Stocks are holding higher despite somewhat hawkish rhetoric from rate-setters in Norway and Switzerland, against a backdrop of continuing trade tensions, with the market spotlight having shifted to the US and China.
As of 1158 GMT, the benchmark Stoxx 600 was edging higher by 0.11% or 0.41 points to 375.35, alongside a rise of 0.33% or 40.0 points to 12,277.92 for Germany's Dax and a gain of 0.30% or 66.85 points to 22,519.19 for Milan's FTSE Mibtel 30.
In parallel, the Norwegian Krona was up by half a percentage point against the US dollar
after the country's central bank flagged the possibility of quicker rate hikes this year.
Similarly, following its own policy meeting on Thursday, the Swiss National Bank warned of the risk of a correction in house prices, saying it would continue to regularly assess the need for an increase in lenders' so-called counter-cyclical buffers.
The SNB also warned it was keeping open the option of intervening in foreign exchange
markets to stave off any unwarranted gains in the franc.
Acting as a backdrop, overnight the White House clarified that it was asking China to cut its yearly bilateral trade shortfall with the States by $100bn.
In 2017, the Asian giant's trade deficit with the US reached $375bn, accounting for two-thirds of America's total deficit in trade.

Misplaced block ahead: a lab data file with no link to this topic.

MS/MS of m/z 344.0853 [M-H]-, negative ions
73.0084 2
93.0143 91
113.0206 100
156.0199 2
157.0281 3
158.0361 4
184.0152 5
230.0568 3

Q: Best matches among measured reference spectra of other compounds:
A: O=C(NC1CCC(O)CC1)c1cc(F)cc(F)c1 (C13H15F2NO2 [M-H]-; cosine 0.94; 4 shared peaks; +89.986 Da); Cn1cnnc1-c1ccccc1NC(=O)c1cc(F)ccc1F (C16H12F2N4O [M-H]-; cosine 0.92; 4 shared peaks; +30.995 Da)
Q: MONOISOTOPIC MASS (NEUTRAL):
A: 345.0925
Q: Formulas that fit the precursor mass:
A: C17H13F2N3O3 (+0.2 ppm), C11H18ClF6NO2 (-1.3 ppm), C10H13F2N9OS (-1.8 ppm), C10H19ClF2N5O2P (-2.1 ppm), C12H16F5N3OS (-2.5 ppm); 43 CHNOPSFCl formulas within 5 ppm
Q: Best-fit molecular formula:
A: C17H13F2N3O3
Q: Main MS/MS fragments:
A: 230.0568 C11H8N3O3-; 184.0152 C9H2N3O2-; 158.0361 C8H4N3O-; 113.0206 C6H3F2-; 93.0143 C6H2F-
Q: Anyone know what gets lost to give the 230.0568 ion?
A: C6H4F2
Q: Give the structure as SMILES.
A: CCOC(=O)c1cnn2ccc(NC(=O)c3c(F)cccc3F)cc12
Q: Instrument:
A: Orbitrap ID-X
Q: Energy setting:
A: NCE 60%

Responding to the message from the White House, state-run Chinese tabloid Global Times said the US was playing the victim.
"If the U.S. wants to reduce its trade deficit, it has to make Americans more hard-working and conduct reforms in accordance with international market demand, instead of asking the rest of the world to change," the tabloid said.
On the economic front in Europe, according to Ireland's Central Statistics Office in 2017 the country's gross domestic product expanded at a year-on-year clip of 7.8%.
For later in the day, in the States, investors were waiting on the release of a slate of economic indicators, including weekly initial unemployment claims data and the Philly Fed's regional manufacturing index, both at 1330 GMT.
In the corporate patch, Nikkei cited BASF's regional director for Asia saying the chemicals giant will invest 2.7bn to the region until 2022.
Meanwhile, French pharmaceuticals giant Sanofi said it had issued 8bn of bonds with the aim of lowering its average cost of debt and in order to extend the average maturity of its debt.
Societe Generale shares
on the other hand were trading lower after deputy chief executive officer Didier Valet resigned in the wake of differences on how to approach a specific legal case, which market commentary linked to outstanding claims that it participated in the alleged rigging of LIBOR rates.